I entered the car into an HPDE day at Palmer Motorsports Park, which is a pretty technical track - hey if I'm gonna go for it, might as well go all out, right? I entered the event as a student, so I was paired with an instructor all day. I wouldn't have had nearly as much fun if I didn't - well, technically I wouldn't have been allowed to run without one, but my instructor was awesome. We set out each session with a goal, and by the last session, he was on the fence about signing me off for solo HPDE/time trial. I would want to prove my consistency first, but it was nice to know that I got that much out of my first track day, which was (to me) information and sensory overload.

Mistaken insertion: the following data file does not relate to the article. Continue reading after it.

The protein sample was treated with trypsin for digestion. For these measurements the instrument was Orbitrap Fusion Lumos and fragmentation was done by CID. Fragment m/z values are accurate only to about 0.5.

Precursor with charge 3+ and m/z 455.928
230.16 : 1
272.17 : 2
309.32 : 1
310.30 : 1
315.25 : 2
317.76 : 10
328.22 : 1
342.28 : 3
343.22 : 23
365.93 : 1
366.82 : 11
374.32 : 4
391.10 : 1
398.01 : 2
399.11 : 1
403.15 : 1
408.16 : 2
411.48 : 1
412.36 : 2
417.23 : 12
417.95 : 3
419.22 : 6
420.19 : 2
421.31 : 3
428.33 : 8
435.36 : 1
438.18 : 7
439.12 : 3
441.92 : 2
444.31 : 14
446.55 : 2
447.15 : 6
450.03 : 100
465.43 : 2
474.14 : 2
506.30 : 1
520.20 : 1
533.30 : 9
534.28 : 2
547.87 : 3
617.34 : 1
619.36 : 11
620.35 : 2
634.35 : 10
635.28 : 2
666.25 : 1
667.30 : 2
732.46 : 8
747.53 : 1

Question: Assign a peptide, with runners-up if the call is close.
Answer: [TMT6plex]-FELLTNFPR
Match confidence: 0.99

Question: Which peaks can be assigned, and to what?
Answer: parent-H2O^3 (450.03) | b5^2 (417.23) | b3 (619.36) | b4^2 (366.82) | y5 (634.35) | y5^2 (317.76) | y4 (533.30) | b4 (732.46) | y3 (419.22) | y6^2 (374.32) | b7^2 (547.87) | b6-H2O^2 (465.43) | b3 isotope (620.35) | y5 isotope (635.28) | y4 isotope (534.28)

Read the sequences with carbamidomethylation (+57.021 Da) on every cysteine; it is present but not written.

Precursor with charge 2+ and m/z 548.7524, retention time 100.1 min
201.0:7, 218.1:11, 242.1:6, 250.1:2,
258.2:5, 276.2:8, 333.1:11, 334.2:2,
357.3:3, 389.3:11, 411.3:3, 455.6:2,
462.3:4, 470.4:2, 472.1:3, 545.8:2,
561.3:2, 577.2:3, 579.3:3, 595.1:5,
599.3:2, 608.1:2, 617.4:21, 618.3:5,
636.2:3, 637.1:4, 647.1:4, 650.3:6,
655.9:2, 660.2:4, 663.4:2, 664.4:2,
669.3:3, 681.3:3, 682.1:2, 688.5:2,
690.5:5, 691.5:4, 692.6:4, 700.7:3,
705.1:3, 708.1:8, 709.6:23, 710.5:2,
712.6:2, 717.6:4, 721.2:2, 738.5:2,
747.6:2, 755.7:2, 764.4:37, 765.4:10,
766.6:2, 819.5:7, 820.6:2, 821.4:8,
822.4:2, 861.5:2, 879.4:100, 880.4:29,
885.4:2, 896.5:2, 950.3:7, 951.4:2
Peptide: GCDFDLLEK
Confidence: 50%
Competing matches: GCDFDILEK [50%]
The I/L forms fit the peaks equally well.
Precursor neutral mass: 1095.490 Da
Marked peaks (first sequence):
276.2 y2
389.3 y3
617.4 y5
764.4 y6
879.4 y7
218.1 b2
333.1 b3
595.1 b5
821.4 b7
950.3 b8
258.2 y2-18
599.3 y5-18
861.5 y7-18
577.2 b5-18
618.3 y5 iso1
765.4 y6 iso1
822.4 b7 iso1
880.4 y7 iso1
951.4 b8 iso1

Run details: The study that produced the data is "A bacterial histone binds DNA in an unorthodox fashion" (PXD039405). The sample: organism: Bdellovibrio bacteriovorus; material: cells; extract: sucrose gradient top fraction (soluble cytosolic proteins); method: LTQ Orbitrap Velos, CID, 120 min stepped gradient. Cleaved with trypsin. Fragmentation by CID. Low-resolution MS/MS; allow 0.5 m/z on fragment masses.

I rode along in one of the sessions with my instructor in his Miata, and it helped solidify why I thought I wouldn't be ready for the time trial - I really felt exposed at Palmer at full speed. I wasn't scared, but I didn't have the same kind of feeling I had whilst riding along in our AER Mercedes at Watkins Glen; the Mercedes feels like a big Miata (lots of grip and brakes, no power), and Watkins has plenty of runoff space. Palmer, not so much. Still, I thought the M3 was able to carry good speed, and it handled pretty well - even the instructor remarked at how neutral it felt. The previous owner (who was also at the track today) really set the car up well, and I haven't changed a thing except for maintenance, tires, and brakes.